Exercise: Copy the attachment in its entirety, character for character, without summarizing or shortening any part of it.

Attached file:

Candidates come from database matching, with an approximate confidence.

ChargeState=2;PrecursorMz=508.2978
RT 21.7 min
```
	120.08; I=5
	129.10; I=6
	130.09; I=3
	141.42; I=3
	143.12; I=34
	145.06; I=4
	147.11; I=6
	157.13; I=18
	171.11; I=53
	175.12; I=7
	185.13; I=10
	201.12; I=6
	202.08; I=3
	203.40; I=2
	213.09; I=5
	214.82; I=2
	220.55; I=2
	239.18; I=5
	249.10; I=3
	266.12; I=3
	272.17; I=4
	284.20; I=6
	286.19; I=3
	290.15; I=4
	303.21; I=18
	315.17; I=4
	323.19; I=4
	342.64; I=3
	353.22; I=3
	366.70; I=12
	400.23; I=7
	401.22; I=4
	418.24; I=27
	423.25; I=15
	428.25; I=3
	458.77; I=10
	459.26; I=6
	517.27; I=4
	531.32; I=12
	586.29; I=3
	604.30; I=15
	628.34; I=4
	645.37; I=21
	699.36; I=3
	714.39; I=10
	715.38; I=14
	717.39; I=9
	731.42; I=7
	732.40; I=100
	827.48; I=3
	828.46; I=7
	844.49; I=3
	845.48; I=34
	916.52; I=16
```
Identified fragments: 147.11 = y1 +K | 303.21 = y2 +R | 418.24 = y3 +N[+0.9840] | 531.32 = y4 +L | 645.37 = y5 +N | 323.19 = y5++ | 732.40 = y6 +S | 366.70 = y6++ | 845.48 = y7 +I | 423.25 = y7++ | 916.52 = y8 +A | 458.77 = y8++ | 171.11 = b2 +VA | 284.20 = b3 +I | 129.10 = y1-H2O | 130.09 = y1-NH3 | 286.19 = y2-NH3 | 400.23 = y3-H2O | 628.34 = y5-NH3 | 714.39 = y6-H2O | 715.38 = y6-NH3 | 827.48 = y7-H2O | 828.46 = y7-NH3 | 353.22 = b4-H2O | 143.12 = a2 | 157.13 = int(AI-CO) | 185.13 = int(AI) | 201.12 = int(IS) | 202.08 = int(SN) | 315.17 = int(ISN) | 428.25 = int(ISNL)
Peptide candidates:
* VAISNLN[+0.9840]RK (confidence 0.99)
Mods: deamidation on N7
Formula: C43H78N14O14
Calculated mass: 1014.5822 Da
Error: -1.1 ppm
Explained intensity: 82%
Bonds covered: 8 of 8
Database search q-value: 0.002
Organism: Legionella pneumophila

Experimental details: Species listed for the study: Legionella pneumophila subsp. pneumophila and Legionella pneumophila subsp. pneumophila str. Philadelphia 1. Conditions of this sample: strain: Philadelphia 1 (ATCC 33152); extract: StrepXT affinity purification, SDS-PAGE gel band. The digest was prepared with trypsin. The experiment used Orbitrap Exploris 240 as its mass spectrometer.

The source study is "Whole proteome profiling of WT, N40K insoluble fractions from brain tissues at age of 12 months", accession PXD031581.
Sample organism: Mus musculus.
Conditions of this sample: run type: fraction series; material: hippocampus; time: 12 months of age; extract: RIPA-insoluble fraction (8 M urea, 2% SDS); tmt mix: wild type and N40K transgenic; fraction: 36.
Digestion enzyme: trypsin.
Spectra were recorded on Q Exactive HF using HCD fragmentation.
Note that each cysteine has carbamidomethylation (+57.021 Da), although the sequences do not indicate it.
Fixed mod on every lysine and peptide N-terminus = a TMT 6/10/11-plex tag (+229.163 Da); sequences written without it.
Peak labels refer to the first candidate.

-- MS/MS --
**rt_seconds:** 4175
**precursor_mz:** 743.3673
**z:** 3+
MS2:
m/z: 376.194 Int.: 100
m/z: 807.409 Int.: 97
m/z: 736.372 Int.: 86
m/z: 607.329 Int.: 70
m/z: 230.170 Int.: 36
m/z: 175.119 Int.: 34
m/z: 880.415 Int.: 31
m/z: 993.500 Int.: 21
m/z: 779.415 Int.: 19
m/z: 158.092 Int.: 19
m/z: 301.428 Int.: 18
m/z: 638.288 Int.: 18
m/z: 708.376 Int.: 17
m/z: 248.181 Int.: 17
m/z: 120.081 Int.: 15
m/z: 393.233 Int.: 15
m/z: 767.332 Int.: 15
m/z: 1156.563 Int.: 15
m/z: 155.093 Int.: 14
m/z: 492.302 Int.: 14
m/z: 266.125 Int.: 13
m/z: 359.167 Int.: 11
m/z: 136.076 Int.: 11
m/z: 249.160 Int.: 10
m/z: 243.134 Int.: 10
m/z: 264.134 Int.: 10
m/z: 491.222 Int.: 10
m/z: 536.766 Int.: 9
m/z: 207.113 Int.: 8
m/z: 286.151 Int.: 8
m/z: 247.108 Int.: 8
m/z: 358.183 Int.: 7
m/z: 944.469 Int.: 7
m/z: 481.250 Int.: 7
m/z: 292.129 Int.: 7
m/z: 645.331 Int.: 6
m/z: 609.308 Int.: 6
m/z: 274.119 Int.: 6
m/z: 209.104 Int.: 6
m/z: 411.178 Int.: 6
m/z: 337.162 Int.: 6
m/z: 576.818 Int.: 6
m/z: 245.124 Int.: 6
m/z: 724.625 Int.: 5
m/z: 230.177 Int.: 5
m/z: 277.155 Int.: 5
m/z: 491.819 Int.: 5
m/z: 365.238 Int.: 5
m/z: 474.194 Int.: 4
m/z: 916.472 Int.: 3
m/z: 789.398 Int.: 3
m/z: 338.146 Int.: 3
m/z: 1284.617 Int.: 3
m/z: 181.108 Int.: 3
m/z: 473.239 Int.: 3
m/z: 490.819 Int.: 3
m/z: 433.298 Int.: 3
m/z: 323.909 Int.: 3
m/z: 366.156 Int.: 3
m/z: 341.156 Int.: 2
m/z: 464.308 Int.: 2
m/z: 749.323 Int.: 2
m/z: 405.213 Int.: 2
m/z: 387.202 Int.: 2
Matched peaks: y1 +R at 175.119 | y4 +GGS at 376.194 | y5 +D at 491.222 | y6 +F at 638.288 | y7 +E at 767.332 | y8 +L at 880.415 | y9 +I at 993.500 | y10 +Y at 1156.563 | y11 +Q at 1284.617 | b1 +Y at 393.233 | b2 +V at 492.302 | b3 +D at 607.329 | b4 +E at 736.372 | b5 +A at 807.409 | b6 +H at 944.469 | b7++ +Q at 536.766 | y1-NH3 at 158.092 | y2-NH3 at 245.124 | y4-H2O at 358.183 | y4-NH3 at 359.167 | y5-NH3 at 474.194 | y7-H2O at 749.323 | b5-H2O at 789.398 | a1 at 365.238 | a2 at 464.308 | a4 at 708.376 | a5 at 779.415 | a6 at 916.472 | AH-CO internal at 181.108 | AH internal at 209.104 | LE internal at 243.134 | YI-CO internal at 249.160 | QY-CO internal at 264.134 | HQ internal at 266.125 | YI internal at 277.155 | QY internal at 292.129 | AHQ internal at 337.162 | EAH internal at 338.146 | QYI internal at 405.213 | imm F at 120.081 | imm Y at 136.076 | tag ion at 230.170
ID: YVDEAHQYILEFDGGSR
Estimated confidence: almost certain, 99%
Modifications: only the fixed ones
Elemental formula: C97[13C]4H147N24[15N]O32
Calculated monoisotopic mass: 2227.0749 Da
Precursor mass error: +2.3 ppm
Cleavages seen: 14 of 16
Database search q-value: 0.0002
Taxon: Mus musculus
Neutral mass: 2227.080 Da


Candidates come from database matching, with an approximate confidence.

ChargeState=2;PrecursorMz=508.2978
RT 21.7 min
```
	120.08; I=5
	129.10; I=6
	130.09; I=3
	141.42; I=3
	143.12; I=34
	145.06; I=4
	147.11; I=6
	157.13; I=18
	171.11; I=53
	175.12; I=7
	185.13; I=10
	201.12; I=6
	202.08; I=3
	203.40; I=2
	213.09; I=5
	214.82; I=2
	220.55; I=2
	239.18; I=5
	249.10; I=3
	266.12; I=3
	272.17; I=4
	284.20; I=6
	286.19; I=3
	290.15; I=4
	303.21; I=18
	315.17; I=4
	323.19; I=4
	342.64; I=3
	353.22; I=3
	366.70; I=12
	400.23; I=7
	401.22; I=4
	418.24; I=27
	423.25; I=15
	428.25; I=3
	458.77; I=10
	459.26; I=6
	517.27; I=4
	531.32; I=12
	586.29; I=3
	604.30; I=15
	628.34; I=4
	645.37; I=21
	699.36; I=3
	714.39; I=10
	715.38; I=14
	717.39; I=9
	731.42; I=7
	732.40; I=100
	827.48; I=3
	828.46; I=7
	844.49; I=3
	845.48; I=34
	916.52; I=16
```
Identified fragments: 147.11 = y1 +K | 303.21 = y2 +R | 418.24 = y3 +N[+0.9840] | 531.32 = y4 +L | 645.37 = y5 +N | 323.19 = y5++ | 732.40 = y6 +S | 366.70 = y6++ | 845.48 = y7 +I | 423.25 = y7++ | 916.52 = y8 +A | 458.77 = y8++ | 171.11 = b2 +VA | 284.20 = b3 +I | 129.10 = y1-H2O | 130.09 = y1-NH3 | 286.19 = y2-NH3 | 400.23 = y3-H2O | 628.34 = y5-NH3 | 714.39 = y6-H2O | 715.38 = y6-NH3 | 827.48 = y7-H2O | 828.46 = y7-NH3 | 353.22 = b4-H2O | 143.12 = a2 | 157.13 = int(AI-CO) | 185.13 = int(AI) | 201.12 = int(IS) | 202.08 = int(SN) | 315.17 = int(ISN) | 428.25 = int(ISNL)
Peptide candidates:
* VAISNLN[+0.9840]RK (confidence 0.99)
Mods: deamidation on N7
Formula: C43H78N14O14
Calculated mass: 1014.5822 Da
Error: -1.1 ppm
Explained intensity: 82%
Bonds covered: 8 of 8
Database search q-value: 0.002
Organism: Legionella pneumophila

Experimental details: Species listed for the study: Legionella pneumophila subsp. pneumophila and Legionella pneumophila subsp. pneumophila str. Philadelphia 1. Conditions of this sample: strain: Philadelphia 1 (ATCC 33152); extract: StrepXT affinity purification, SDS-PAGE gel band. The digest was prepared with trypsin. The experiment used Orbitrap Exploris 240 as its mass spectrometer.

The source study is "Whole proteome profiling of WT, N40K insoluble fractions from brain tissues at age of 12 months", accession PXD031581.
Sample organism: Mus musculus.
Conditions of this sample: run type: fraction series; material: hippocampus; time: 12 months of age; extract: RIPA-insoluble fraction (8 M urea, 2% SDS); tmt mix: wild type and N40K transgenic; fraction: 36.
Digestion enzyme: trypsin.
Spectra were recorded on Q Exactive HF using HCD fragmentation.
Note that each cysteine has carbamidomethylation (+57.021 Da), although the sequences do not indicate it.
Fixed mod on every lysine and peptide N-terminus = a TMT 6/10/11-plex tag (+229.163 Da); sequences written without it.
Peak labels refer to the first candidate.

-- MS/MS --
**rt_seconds:** 4175
**precursor_mz:** 743.3673
**z:** 3+
MS2:
m/z: 376.194 Int.: 100
m/z: 807.409 Int.: 97
m/z: 736.372 Int.: 86
m/z: 607.329 Int.: 70
m/z: 230.170 Int.: 36
m/z: 175.119 Int.: 34
m/z: 880.415 Int.: 31
m/z: 993.500 Int.: 21
m/z: 779.415 Int.: 19
m/z: 158.092 Int.: 19
m/z: 301.428 Int.: 18
m/z: 638.288 Int.: 18
m/z: 708.376 Int.: 17
m/z: 248.181 Int.: 17
m/z: 120.081 Int.: 15
m/z: 393.233 Int.: 15
m/z: 767.332 Int.: 15
m/z: 1156.563 Int.: 15
m/z: 155.093 Int.: 14
m/z: 492.302 Int.: 14
m/z: 266.125 Int.: 13
m/z: 359.167 Int.: 11
m/z: 136.076 Int.: 11
m/z: 249.160 Int.: 10
m/z: 243.134 Int.: 10
m/z: 264.134 Int.: 10
m/z: 491.222 Int.: 10
m/z: 536.766 Int.: 9
m/z: 207.113 Int.: 8
m/z: 286.151 Int.: 8
m/z: 247.108 Int.: 8
m/z: 358.183 Int.: 7
m/z: 944.469 Int.: 7
m/z: 481.250 Int.: 7
m/z: 292.129 Int.: 7
m/z: 645.331 Int.: 6
m/z: 609.308 Int.: 6
m/z: 274.119 Int.: 6
m/z: 209.104 Int.: 6
m/z: 411.178 Int.: 6
m/z: 337.162 Int.: 6
m/z: 576.818 Int.: 6
m/z: 245.124 Int.: 6
m/z: 724.625 Int.: 5
m/z: 230.177 Int.: 5
m/z: 277.155 Int.: 5
m/z: 491.819 Int.: 5
m/z: 365.238 Int.: 5
m/z: 474.194 Int.: 4
m/z: 916.472 Int.: 3
m/z: 789.398 Int.: 3
m/z: 338.146 Int.: 3
m/z: 1284.617 Int.: 3
m/z: 181.108 Int.: 3
m/z: 473.239 Int.: 3
m/z: 490.819 Int.: 3
m/z: 433.298 Int.: 3
m/z: 323.909 Int.: 3
m/z: 366.156 Int.: 3
m/z: 341.156 Int.: 2
m/z: 464.308 Int.: 2
m/z: 749.323 Int.: 2
m/z: 405.213 Int.: 2
m/z: 387.202 Int.: 2
Matched peaks: y1 +R at 175.119 | y4 +GGS at 376.194 | y5 +D at 491.222 | y6 +F at 638.288 | y7 +E at 767.332 | y8 +L at 880.415 | y9 +I at 993.500 | y10 +Y at 1156.563 | y11 +Q at 1284.617 | b1 +Y at 393.233 | b2 +V at 492.302 | b3 +D at 607.329 | b4 +E at 736.372 | b5 +A at 807.409 | b6 +H at 944.469 | b7++ +Q at 536.766 | y1-NH3 at 158.092 | y2-NH3 at 245.124 | y4-H2O at 358.183 | y4-NH3 at 359.167 | y5-NH3 at 474.194 | y7-H2O at 749.323 | b5-H2O at 789.398 | a1 at 365.238 | a2 at 464.308 | a4 at 708.376 | a5 at 779.415 | a6 at 916.472 | AH-CO internal at 181.108 | AH internal at 209.104 | LE internal at 243.134 | YI-CO internal at 249.160 | QY-CO internal at 264.134 | HQ internal at 266.125 | YI internal at 277.155 | QY internal at 292.129 | AHQ internal at 337.162 | EAH internal at 338.146 | QYI internal at 405.213 | imm F at 120.081 | imm Y at 136.076 | tag ion at 230.170
ID: YVDEAHQYILEFDGGSR
Estimated confidence: almost certain, 99%
Modifications: only the fixed ones
Elemental formula: C97[13C]4H147N24[15N]O32
Calculated monoisotopic mass: 2227.0749 Da
Precursor mass error: +2.3 ppm
Cleavages seen: 14 of 16
Database search q-value: 0.0002
Taxon: Mus musculus
Neutral mass: 2227.080 Da